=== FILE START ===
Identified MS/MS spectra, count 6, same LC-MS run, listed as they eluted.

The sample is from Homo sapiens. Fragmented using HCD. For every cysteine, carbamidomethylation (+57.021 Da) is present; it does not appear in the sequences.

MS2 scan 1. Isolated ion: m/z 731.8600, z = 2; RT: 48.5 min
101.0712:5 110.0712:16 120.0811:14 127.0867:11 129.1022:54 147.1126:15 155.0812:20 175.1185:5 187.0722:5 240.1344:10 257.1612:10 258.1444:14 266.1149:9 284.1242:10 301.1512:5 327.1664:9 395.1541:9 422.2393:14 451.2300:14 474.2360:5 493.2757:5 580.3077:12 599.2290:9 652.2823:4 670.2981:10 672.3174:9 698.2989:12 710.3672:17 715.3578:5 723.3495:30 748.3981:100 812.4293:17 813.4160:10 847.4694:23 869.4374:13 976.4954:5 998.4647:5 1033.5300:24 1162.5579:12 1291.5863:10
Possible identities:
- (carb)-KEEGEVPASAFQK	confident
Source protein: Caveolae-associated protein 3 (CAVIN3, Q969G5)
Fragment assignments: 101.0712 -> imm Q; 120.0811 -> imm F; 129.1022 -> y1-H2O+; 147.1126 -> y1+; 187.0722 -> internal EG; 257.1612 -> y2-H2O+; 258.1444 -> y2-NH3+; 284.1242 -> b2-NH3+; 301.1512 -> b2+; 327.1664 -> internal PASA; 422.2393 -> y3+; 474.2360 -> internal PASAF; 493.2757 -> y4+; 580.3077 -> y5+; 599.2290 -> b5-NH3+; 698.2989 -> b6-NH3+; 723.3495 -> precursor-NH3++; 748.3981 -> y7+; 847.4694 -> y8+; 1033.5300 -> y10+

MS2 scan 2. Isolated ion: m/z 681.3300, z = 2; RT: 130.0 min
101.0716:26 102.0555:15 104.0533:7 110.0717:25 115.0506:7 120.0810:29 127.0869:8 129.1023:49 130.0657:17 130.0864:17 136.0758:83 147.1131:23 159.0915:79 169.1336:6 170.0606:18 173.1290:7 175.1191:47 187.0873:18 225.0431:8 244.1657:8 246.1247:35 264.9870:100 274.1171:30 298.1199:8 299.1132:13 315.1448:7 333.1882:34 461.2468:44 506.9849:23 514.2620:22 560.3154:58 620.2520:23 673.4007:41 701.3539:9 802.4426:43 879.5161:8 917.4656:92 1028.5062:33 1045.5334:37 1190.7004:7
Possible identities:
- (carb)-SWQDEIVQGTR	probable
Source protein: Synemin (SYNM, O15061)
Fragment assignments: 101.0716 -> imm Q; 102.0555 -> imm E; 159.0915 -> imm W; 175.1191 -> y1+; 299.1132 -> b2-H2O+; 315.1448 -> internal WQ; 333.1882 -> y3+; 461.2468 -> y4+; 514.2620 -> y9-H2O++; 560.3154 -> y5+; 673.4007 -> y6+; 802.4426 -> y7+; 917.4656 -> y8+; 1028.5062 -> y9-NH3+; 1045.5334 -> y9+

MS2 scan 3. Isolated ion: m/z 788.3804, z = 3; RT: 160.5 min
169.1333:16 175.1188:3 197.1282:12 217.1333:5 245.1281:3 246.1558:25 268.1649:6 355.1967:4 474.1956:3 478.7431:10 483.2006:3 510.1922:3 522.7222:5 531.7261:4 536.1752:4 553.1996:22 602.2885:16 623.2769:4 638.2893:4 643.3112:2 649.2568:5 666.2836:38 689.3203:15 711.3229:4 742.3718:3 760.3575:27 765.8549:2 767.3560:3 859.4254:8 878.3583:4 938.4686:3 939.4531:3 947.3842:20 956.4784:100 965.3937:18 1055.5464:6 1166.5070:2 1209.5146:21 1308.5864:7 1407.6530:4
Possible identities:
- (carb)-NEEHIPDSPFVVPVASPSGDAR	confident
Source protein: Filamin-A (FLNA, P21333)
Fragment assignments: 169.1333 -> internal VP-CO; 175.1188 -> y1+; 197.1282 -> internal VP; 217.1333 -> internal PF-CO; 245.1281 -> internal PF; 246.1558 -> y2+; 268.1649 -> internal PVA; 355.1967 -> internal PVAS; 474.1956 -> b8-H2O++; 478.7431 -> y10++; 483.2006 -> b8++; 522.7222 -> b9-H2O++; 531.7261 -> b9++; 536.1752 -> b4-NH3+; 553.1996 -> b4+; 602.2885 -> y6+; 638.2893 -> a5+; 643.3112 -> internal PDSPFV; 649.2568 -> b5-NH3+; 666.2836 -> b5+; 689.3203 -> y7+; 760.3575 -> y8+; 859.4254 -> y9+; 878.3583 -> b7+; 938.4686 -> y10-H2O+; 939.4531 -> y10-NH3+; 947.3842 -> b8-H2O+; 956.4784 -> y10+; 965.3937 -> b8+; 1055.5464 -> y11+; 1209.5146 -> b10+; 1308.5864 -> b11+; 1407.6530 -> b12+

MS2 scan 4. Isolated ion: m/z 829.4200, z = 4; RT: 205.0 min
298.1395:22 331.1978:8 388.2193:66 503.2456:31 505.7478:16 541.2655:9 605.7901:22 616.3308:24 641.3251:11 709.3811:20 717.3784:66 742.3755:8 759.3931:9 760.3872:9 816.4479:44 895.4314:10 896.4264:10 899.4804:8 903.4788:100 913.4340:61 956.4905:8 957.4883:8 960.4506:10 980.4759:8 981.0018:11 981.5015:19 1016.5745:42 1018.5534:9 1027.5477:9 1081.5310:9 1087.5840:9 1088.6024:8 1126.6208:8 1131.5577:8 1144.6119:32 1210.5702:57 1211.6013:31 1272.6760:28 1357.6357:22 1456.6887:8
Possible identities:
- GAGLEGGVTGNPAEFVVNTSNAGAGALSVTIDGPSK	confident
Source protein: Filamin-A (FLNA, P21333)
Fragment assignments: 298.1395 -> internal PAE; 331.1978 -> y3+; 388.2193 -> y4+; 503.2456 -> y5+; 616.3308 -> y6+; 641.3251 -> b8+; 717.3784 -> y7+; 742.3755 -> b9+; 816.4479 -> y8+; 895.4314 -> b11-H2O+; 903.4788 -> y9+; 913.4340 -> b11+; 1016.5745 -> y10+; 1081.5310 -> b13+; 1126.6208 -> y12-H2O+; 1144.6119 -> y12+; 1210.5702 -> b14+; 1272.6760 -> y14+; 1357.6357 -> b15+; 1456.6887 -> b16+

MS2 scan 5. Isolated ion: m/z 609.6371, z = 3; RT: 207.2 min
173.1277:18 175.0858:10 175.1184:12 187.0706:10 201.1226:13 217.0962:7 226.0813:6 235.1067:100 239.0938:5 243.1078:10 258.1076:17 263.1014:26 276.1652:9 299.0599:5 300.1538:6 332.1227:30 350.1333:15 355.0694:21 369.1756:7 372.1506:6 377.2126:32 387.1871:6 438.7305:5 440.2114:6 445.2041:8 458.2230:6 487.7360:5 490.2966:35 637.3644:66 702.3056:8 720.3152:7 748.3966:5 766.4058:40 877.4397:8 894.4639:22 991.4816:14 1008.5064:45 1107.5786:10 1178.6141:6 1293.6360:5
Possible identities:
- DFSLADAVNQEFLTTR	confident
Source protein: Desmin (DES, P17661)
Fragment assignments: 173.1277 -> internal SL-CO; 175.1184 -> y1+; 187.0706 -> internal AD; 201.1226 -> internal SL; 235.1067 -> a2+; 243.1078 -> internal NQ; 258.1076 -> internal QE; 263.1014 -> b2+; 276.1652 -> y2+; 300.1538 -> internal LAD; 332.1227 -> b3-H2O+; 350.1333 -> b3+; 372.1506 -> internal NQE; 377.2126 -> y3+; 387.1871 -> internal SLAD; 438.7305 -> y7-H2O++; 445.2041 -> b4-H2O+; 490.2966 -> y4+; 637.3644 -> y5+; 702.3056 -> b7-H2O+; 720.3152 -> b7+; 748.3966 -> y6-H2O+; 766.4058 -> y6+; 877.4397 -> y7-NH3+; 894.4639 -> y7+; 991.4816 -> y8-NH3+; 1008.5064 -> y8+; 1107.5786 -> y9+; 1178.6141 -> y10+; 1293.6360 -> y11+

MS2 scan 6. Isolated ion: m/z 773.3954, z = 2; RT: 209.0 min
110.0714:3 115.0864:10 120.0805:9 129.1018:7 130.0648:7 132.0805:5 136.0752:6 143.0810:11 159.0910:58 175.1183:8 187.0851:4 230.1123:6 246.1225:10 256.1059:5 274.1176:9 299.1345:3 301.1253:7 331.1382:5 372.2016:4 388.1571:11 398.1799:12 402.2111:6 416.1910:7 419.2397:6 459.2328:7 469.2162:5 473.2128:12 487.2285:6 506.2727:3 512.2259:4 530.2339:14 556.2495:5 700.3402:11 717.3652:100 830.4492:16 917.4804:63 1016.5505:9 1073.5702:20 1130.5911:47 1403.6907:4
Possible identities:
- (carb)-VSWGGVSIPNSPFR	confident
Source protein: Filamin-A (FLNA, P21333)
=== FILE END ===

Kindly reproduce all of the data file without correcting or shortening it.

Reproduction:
Identified MS/MS spectra, count 6, same LC-MS run, listed as they eluted.

The sample is from Homo sapiens. Fragmented using HCD. For every cysteine, carbamidomethylation (+57.021 Da) is present; it does not appear in the sequences.

MS2 scan 1. Isolated ion: m/z 731.8600, z = 2; RT: 48.5 min
101.0712:5 110.0712:16 120.0811:14 127.0867:11 129.1022:54 147.1126:15 155.0812:20 175.1185:5 187.0722:5 240.1344:10 257.1612:10 258.1444:14 266.1149:9 284.1242:10 301.1512:5 327.1664:9 395.1541:9 422.2393:14 451.2300:14 474.2360:5 493.2757:5 580.3077:12 599.2290:9 652.2823:4 670.2981:10 672.3174:9 698.2989:12 710.3672:17 715.3578:5 723.3495:30 748.3981:100 812.4293:17 813.4160:10 847.4694:23 869.4374:13 976.4954:5 998.4647:5 1033.5300:24 1162.5579:12 1291.5863:10
Possible identities:
- (carb)-KEEGEVPASAFQK	confident
Source protein: Caveolae-associated protein 3 (CAVIN3, Q969G5)
Fragment assignments: 101.0712 -> imm Q; 120.0811 -> imm F; 129.1022 -> y1-H2O+; 147.1126 -> y1+; 187.0722 -> internal EG; 257.1612 -> y2-H2O+; 258.1444 -> y2-NH3+; 284.1242 -> b2-NH3+; 301.1512 -> b2+; 327.1664 -> internal PASA; 422.2393 -> y3+; 474.2360 -> internal PASAF; 493.2757 -> y4+; 580.3077 -> y5+; 599.2290 -> b5-NH3+; 698.2989 -> b6-NH3+; 723.3495 -> precursor-NH3++; 748.3981 -> y7+; 847.4694 -> y8+; 1033.5300 -> y10+

MS2 scan 2. Isolated ion: m/z 681.3300, z = 2; RT: 130.0 min
101.0716:26 102.0555:15 104.0533:7 110.0717:25 115.0506:7 120.0810:29 127.0869:8 129.1023:49 130.0657:17 130.0864:17 136.0758:83 147.1131:23 159.0915:79 169.1336:6 170.0606:18 173.1290:7 175.1191:47 187.0873:18 225.0431:8 244.1657:8 246.1247:35 264.9870:100 274.1171:30 298.1199:8 299.1132:13 315.1448:7 333.1882:34 461.2468:44 506.9849:23 514.2620:22 560.3154:58 620.2520:23 673.4007:41 701.3539:9 802.4426:43 879.5161:8 917.4656:92 1028.5062:33 1045.5334:37 1190.7004:7
Possible identities:
- (carb)-SWQDEIVQGTR	probable
Source protein: Synemin (SYNM, O15061)
Fragment assignments: 101.0716 -> imm Q; 102.0555 -> imm E; 159.0915 -> imm W; 175.1191 -> y1+; 299.1132 -> b2-H2O+; 315.1448 -> internal WQ; 333.1882 -> y3+; 461.2468 -> y4+; 514.2620 -> y9-H2O++; 560.3154 -> y5+; 673.4007 -> y6+; 802.4426 -> y7+; 917.4656 -> y8+; 1028.5062 -> y9-NH3+; 1045.5334 -> y9+

MS2 scan 3. Isolated ion: m/z 788.3804, z = 3; RT: 160.5 min
169.1333:16 175.1188:3 197.1282:12 217.1333:5 245.1281:3 246.1558:25 268.1649:6 355.1967:4 474.1956:3 478.7431:10 483.2006:3 510.1922:3 522.7222:5 531.7261:4 536.1752:4 553.1996:22 602.2885:16 623.2769:4 638.2893:4 643.3112:2 649.2568:5 666.2836:38 689.3203:15 711.3229:4 742.3718:3 760.3575:27 765.8549:2 767.3560:3 859.4254:8 878.3583:4 938.4686:3 939.4531:3 947.3842:20 956.4784:100 965.3937:18 1055.5464:6 1166.5070:2 1209.5146:21 1308.5864:7 1407.6530:4
Possible identities:
- (carb)-NEEHIPDSPFVVPVASPSGDAR	confident
Source protein: Filamin-A (FLNA, P21333)
Fragment assignments: 169.1333 -> internal VP-CO; 175.1188 -> y1+; 197.1282 -> internal VP; 217.1333 -> internal PF-CO; 245.1281 -> internal PF; 246.1558 -> y2+; 268.1649 -> internal PVA; 355.1967 -> internal PVAS; 474.1956 -> b8-H2O++; 478.7431 -> y10++; 483.2006 -> b8++; 522.7222 -> b9-H2O++; 531.7261 -> b9++; 536.1752 -> b4-NH3+; 553.1996 -> b4+; 602.2885 -> y6+; 638.2893 -> a5+; 643.3112 -> internal PDSPFV; 649.2568 -> b5-NH3+; 666.2836 -> b5+; 689.3203 -> y7+; 760.3575 -> y8+; 859.4254 -> y9+; 878.3583 -> b7+; 938.4686 -> y10-H2O+; 939.4531 -> y10-NH3+; 947.3842 -> b8-H2O+; 956.4784 -> y10+; 965.3937 -> b8+; 1055.5464 -> y11+; 1209.5146 -> b10+; 1308.5864 -> b11+; 1407.6530 -> b12+

MS2 scan 4. Isolated ion: m/z 829.4200, z = 4; RT: 205.0 min
298.1395:22 331.1978:8 388.2193:66 503.2456:31 505.7478:16 541.2655:9 605.7901:22 616.3308:24 641.3251:11 709.3811:20 717.3784:66 742.3755:8 759.3931:9 760.3872:9 816.4479:44 895.4314:10 896.4264:10 899.4804:8 903.4788:100 913.4340:61 956.4905:8 957.4883:8 960.4506:10 980.4759:8 981.0018:11 981.5015:19 1016.5745:42 1018.5534:9 1027.5477:9 1081.5310:9 1087.5840:9 1088.6024:8 1126.6208:8 1131.5577:8 1144.6119:32 1210.5702:57 1211.6013:31 1272.6760:28 1357.6357:22 1456.6887:8
Possible identities:
- GAGLEGGVTGNPAEFVVNTSNAGAGALSVTIDGPSK	confident
Source protein: Filamin-A (FLNA, P21333)
Fragment assignments: 298.1395 -> internal PAE; 331.1978 -> y3+; 388.2193 -> y4+; 503.2456 -> y5+; 616.3308 -> y6+; 641.3251 -> b8+; 717.3784 -> y7+; 742.3755 -> b9+; 816.4479 -> y8+; 895.4314 -> b11-H2O+; 903.4788 -> y9+; 913.4340 -> b11+; 1016.5745 -> y10+; 1081.5310 -> b13+; 1126.6208 -> y12-H2O+; 1144.6119 -> y12+; 1210.5702 -> b14+; 1272.6760 -> y14+; 1357.6357 -> b15+; 1456.6887 -> b16+

MS2 scan 5. Isolated ion: m/z 609.6371, z = 3; RT: 207.2 min
173.1277:18 175.0858:10 175.1184:12 187.0706:10 201.1226:13 217.0962:7 226.0813:6 235.1067:100 239.0938:5 243.1078:10 258.1076:17 263.1014:26 276.1652:9 299.0599:5 300.1538:6 332.1227:30 350.1333:15 355.0694:21 369.1756:7 372.1506:6 377.2126:32 387.1871:6 438.7305:5 440.2114:6 445.2041:8 458.2230:6 487.7360:5 490.2966:35 637.3644:66 702.3056:8 720.3152:7 748.3966:5 766.4058:40 877.4397:8 894.4639:22 991.4816:14 1008.5064:45 1107.5786:10 1178.6141:6 1293.6360:5
Possible identities:
- DFSLADAVNQEFLTTR	confident
Source protein: Desmin (DES, P17661)
Fragment assignments: 173.1277 -> internal SL-CO; 175.1184 -> y1+; 187.0706 -> internal AD; 201.1226 -> internal SL; 235.1067 -> a2+; 243.1078 -> internal NQ; 258.1076 -> internal QE; 263.1014 -> b2+; 276.1652 -> y2+; 300.1538 -> internal LAD; 332.1227 -> b3-H2O+; 350.1333 -> b3+; 372.1506 -> internal NQE; 377.2126 -> y3+; 387.1871 -> internal SLAD; 438.7305 -> y7-H2O++; 445.2041 -> b4-H2O+; 490.2966 -> y4+; 637.3644 -> y5+; 702.3056 -> b7-H2O+; 720.3152 -> b7+; 748.3966 -> y6-H2O+; 766.4058 -> y6+; 877.4397 -> y7-NH3+; 894.4639 -> y7+; 991.4816 -> y8-NH3+; 1008.5064 -> y8+; 1107.5786 -> y9+; 1178.6141 -> y10+; 1293.6360 -> y11+

MS2 scan 6. Isolated ion: m/z 773.3954, z = 2; RT: 209.0 min
110.0714:3 115.0864:10 120.0805:9 129.1018:7 130.0648:7 132.0805:5 136.0752:6 143.0810:11 159.0910:58 175.1183:8 187.0851:4 230.1123:6 246.1225:10 256.1059:5 274.1176:9 299.1345:3 301.1253:7 331.1382:5 372.2016:4 388.1571:11 398.1799:12 402.2111:6 416.1910:7 419.2397:6 459.2328:7 469.2162:5 473.2128:12 487.2285:6 506.2727:3 512.2259:4 530.2339:14 556.2495:5 700.3402:11 717.3652:100 830.4492:16 917.4804:63 1016.5505:9 1073.5702:20 1130.5911:47 1403.6907:4
Possible identities:
- (carb)-VSWGGVSIPNSPFR	confident
Source protein: Filamin-A (FLNA, P21333)